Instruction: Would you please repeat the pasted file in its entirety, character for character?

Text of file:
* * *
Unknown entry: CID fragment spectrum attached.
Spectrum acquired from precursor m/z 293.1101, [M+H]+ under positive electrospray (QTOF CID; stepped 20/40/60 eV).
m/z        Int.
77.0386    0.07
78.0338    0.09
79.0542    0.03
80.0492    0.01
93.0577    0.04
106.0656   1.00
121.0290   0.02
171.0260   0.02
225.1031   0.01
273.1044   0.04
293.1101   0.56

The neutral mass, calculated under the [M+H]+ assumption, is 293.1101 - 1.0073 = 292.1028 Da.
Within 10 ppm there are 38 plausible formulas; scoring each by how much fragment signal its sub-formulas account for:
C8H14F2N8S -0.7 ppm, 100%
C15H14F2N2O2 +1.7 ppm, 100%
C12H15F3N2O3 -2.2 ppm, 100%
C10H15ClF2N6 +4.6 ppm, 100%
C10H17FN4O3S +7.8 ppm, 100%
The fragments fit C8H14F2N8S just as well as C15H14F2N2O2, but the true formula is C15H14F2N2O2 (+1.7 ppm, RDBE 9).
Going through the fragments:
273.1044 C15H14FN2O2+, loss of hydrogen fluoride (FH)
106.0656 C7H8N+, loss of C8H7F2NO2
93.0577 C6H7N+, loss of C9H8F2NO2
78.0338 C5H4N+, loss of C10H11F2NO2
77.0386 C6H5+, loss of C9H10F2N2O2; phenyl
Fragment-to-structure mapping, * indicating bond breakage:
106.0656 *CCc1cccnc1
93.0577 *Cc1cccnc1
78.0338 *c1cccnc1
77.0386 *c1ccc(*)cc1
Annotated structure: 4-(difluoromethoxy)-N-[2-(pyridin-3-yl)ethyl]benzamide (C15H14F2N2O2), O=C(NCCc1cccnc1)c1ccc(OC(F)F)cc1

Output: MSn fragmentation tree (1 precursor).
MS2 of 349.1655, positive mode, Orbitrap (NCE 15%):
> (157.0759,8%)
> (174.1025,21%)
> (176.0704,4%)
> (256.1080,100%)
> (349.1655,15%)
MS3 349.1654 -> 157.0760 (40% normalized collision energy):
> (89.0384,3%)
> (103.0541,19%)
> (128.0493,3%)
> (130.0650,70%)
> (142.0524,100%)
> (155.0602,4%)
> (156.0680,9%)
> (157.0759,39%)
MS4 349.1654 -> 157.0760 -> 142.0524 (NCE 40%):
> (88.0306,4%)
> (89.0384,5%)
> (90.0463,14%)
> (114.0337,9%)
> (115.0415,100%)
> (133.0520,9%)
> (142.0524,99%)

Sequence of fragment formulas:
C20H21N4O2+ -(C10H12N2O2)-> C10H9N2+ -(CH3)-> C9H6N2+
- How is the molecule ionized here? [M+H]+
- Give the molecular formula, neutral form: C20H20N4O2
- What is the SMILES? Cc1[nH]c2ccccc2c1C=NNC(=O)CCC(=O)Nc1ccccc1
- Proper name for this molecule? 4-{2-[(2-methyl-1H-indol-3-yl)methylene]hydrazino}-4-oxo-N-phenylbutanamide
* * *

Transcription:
Unknown entry: CID fragment spectrum attached.
Spectrum acquired from precursor m/z 293.1101, [M+H]+ under positive electrospray (QTOF CID; stepped 20/40/60 eV).
m/z        Int.
77.0386    0.07
78.0338    0.09
79.0542    0.03
80.0492    0.01
93.0577    0.04
106.0656   1.00
121.0290   0.02
171.0260   0.02
225.1031   0.01
273.1044   0.04
293.1101   0.56

The neutral mass, calculated under the [M+H]+ assumption, is 293.1101 - 1.0073 = 292.1028 Da.
Within 10 ppm there are 38 plausible formulas; scoring each by how much fragment signal its sub-formulas account for:
C8H14F2N8S -0.7 ppm, 100%
C15H14F2N2O2 +1.7 ppm, 100%
C12H15F3N2O3 -2.2 ppm, 100%
C10H15ClF2N6 +4.6 ppm, 100%
C10H17FN4O3S +7.8 ppm, 100%
The fragments fit C8H14F2N8S just as well as C15H14F2N2O2, but the true formula is C15H14F2N2O2 (+1.7 ppm, RDBE 9).
Going through the fragments:
273.1044 C15H14FN2O2+, loss of hydrogen fluoride (FH)
106.0656 C7H8N+, loss of C8H7F2NO2
93.0577 C6H7N+, loss of C9H8F2NO2
78.0338 C5H4N+, loss of C10H11F2NO2
77.0386 C6H5+, loss of C9H10F2N2O2; phenyl
Fragment-to-structure mapping, * indicating bond breakage:
106.0656 *CCc1cccnc1
93.0577 *Cc1cccnc1
78.0338 *c1cccnc1
77.0386 *c1ccc(*)cc1
Annotated structure: 4-(difluoromethoxy)-N-[2-(pyridin-3-yl)ethyl]benzamide (C15H14F2N2O2), O=C(NCCc1cccnc1)c1ccc(OC(F)F)cc1

Output: MSn fragmentation tree (1 precursor).
MS2 of 349.1655, positive mode, Orbitrap (NCE 15%):
> (157.0759,8%)
> (174.1025,21%)
> (176.0704,4%)
> (256.1080,100%)
> (349.1655,15%)
MS3 349.1654 -> 157.0760 (40% normalized collision energy):
> (89.0384,3%)
> (103.0541,19%)
> (128.0493,3%)
> (130.0650,70%)
> (142.0524,100%)
> (155.0602,4%)
> (156.0680,9%)
> (157.0759,39%)
MS4 349.1654 -> 157.0760 -> 142.0524 (NCE 40%):
> (88.0306,4%)
> (89.0384,5%)
> (90.0463,14%)
> (114.0337,9%)
> (115.0415,100%)
> (133.0520,9%)
> (142.0524,99%)

Sequence of fragment formulas:
C20H21N4O2+ -(C10H12N2O2)-> C10H9N2+ -(CH3)-> C9H6N2+
- How is the molecule ionized here? [M+H]+
- Give the molecular formula, neutral form: C20H20N4O2
- What is the SMILES? Cc1[nH]c2ccccc2c1C=NNC(=O)CCC(=O)Nc1ccccc1
- Proper name for this molecule? 4-{2-[(2-methyl-1H-indol-3-yl)methylene]hydrazino}-4-oxo-N-phenylbutanamide